10. This is such a lovely description of the first year. I love “only to emerge a year later, wholly mermaid”…so eloquent and so true. And just the mention of Florence Eiseman makes me sigh.

  11. What a beautiful post Lisa. I was looking at family photographs the other day and feeling nostalgic about my babies too. It’s nice seeing them all grown up and thriving, but there’s nothing like those first three years of babyhood.

  12. Oh, I have twins! That first year, there are photos of the boys reaching their milestones, and also of me sleeping at various locales: home, cottages, NYC, Florida. Sleep was more desirable and precious than emeralds. Twins are gret fun (and also work) and your friend Cara will enjoy watching them grow, as does anyone with a baby.

  13. Oh I am feeling so jealous now. Of everyone who ever had a baby… we are having trouble and sometimes it feels so unfair. Like we did not understood the how to part , eventhough of course I understand far more details than I would want to in this situation, being a biologist and a vet. I so want to have this experience already. I guess I just have to learn to be patient.
    I love your writing as always, love your comparison of emerging as a mermaid, and the Little Mermaid was one of my all time favorite stories, along with other shows intended for teenagers about girls becoming mermaids (H2o, just add water).

  14. I’m late. As always…to this comment party but I couldn’t NOT say something. Babies…and a double dose of them…with NO hair. LFG was bald for what seemed like the first twenty months and I think bald babies are just the cutest. And the little rolls of dumplingesque baby fat with the creases in between.


  15. That is the best kind of birthday.

    It was ten years ago this month that I met my namesake, Niece #2, for the first time. She was three weeks old, and pink and white and bald as an egg with bright blue eyes. I don’t remember much about that weekend, except that I must have sat in an armchair for most of it with her in my arms, her sister sometimes snuggled beside me to listen to me read her favorite books.

    This weekend we celebrated our birthdays together. Hers was last week, and it was a bit of a disappointment, as she spent most of it wrapped in a blanket in the living room, playing board games by candlelight, her party (friends and family and cake and cold cuts) cancelled because of power outages and felled trees on houses. So we tried to make things a little better. I brought her a pair of binoculars and we spent the afternoon birdwatching. Later, when she grew bored and a little hyperactive at dinner, X took her aside and taught her to count in binary (which she picked up quickly, to his amazement). Later, we had our “book club,” where I usually read aloud and she interrupts with all kinds of perceptive insights into the characters and plot of a book I’d feared she’d be too young to really appreciate when I got it for her. Adorable baby, now a wonderful kid.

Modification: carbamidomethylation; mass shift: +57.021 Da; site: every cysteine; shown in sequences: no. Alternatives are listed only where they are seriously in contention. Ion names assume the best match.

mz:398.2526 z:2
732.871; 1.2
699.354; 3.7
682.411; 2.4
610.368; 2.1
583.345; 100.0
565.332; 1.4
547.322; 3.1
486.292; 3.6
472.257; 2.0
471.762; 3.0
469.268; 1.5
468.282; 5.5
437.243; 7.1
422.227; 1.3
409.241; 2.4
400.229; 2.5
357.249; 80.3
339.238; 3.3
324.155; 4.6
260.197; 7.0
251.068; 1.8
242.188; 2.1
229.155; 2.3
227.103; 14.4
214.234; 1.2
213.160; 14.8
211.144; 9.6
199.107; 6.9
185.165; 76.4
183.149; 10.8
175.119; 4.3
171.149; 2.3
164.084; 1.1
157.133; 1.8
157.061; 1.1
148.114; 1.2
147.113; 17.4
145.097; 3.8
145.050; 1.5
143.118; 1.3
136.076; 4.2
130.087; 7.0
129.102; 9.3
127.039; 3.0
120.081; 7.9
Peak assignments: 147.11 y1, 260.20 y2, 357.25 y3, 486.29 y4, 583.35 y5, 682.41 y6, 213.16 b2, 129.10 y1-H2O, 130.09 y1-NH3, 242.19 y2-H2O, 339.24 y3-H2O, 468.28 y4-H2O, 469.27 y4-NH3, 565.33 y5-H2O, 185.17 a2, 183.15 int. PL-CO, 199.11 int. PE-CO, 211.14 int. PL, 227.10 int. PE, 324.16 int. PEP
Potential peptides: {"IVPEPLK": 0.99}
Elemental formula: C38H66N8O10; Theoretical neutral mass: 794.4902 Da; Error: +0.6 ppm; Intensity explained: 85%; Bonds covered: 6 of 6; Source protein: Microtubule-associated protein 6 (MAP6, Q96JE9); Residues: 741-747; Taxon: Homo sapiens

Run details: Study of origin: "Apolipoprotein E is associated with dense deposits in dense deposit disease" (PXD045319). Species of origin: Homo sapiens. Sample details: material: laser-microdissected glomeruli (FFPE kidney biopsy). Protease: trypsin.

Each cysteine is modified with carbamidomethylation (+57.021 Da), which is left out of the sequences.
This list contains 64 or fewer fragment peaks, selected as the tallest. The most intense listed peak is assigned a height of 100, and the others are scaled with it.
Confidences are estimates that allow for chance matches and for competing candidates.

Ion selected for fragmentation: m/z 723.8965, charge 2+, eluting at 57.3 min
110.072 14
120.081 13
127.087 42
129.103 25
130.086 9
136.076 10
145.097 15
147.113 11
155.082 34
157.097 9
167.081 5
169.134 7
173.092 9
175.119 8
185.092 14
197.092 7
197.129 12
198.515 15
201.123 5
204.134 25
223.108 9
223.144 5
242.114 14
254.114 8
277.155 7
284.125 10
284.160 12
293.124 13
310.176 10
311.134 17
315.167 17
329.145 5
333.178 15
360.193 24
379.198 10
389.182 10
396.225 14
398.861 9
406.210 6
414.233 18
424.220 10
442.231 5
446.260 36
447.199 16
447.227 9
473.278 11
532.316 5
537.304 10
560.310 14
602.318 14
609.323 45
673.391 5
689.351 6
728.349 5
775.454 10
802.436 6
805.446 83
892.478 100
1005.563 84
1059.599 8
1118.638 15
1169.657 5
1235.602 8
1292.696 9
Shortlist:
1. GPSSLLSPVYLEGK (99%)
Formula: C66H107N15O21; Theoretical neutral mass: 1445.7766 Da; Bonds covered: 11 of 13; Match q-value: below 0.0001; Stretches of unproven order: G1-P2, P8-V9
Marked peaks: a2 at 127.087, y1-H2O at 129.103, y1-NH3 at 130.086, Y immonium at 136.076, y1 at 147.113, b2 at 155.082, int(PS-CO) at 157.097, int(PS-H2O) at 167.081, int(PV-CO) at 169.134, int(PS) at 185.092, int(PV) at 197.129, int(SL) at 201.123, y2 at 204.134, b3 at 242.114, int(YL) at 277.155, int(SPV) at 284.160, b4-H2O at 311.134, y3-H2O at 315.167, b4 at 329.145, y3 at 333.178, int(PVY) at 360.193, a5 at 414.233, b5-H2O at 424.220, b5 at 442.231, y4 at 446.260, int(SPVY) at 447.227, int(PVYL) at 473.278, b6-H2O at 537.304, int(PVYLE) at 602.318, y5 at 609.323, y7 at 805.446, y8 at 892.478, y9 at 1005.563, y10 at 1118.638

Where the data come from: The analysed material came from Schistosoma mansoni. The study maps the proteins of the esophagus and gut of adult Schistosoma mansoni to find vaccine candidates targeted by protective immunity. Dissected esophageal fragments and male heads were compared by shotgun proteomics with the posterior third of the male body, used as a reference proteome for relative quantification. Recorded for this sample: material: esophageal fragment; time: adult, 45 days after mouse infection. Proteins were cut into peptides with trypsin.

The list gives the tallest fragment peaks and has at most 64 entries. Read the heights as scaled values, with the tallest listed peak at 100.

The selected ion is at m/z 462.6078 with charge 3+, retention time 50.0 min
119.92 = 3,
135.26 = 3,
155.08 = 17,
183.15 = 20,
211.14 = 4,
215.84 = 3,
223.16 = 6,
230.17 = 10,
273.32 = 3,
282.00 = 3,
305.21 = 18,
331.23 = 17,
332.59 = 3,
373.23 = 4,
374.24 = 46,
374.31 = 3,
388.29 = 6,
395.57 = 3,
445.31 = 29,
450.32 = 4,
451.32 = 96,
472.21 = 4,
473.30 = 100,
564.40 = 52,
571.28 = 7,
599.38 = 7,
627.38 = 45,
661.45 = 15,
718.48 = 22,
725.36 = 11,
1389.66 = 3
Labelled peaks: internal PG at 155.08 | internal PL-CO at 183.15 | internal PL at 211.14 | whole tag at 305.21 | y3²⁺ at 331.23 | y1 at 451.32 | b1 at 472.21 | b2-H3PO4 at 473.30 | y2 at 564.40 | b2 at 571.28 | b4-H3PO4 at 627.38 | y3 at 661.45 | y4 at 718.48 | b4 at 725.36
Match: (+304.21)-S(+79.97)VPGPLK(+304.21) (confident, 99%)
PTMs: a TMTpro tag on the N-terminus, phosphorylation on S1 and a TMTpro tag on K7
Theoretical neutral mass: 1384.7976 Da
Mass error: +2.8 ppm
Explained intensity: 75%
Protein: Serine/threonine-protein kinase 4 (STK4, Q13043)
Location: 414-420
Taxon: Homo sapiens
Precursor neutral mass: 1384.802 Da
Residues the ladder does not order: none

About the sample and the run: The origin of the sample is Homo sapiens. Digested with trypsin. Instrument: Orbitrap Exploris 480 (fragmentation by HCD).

16. Quintessence – Thank you. I do adore those little girls’ and their photos.

    Hostess – Oh I cannot imagine triplets. I bet all us mothers of a certain age get a little teary-eyed.

    RoseAG – That is so cute. There is ironic hip value in the retro toys. He might like the lunchbox, you never know.

    Dawn – So wonderful that you bought yourself some flowers. So far seeing.

    Metscan – :).

    flwjane – Thank you.

  17. kathy – Interesting. My babies didn’t sleep through the night until they hit 2 years old, either of them, and I think that sleep deprivation overwhelmed me.

    MJ – :).

    thegardenerscottage – Thank you so much. I guess you’re right – do you remember when packaged fresh ravioli first showed up in the markets?:)

    Aleatha – Thank you. I cheer you for your triumphs.

    Mary anne – Congratulations!

    Marcela – Congratulations to all mothers of twins!

  18. Naurnie – xoxox

    Mater – Wow. You are surrounded by twins:).

    deja pseu – Thank you. And let’s hear it for chocolate cake.

    Beth Dunn – SURVIVE!

    janeyann – Thank you so much. And Florence Eiseman makes some of the cutest kids’ clothes ever.

    Melissa – Thank you! And those girls! Go read Cara’s blog and there are more photos…

  19. Susan – Thank you very much. Oh, babyhood.

    Duchesse – More twins! Hooray! And isn’t it lovely that now we can sleep as much as we like?

    jamie – I bet that can be arranged.

    Amanda – I wish you all the best, for a dive into the waters.

    ADG – Sublime. Exactly. I had bald babies too, and will always have a soft spot for the little chubby cueballs.

    Staircase Witch – I just love your stories of you and your niece. She is so lucky to have you as an aunt, as is her mom.

  20. You write most beautifully about motherhood, in my opinion. Six months in, the sand is gathering in the bags under my eyes, and yet I feel quite beautiful. I look forward to the bursting forth you write of. Thanks for blogging.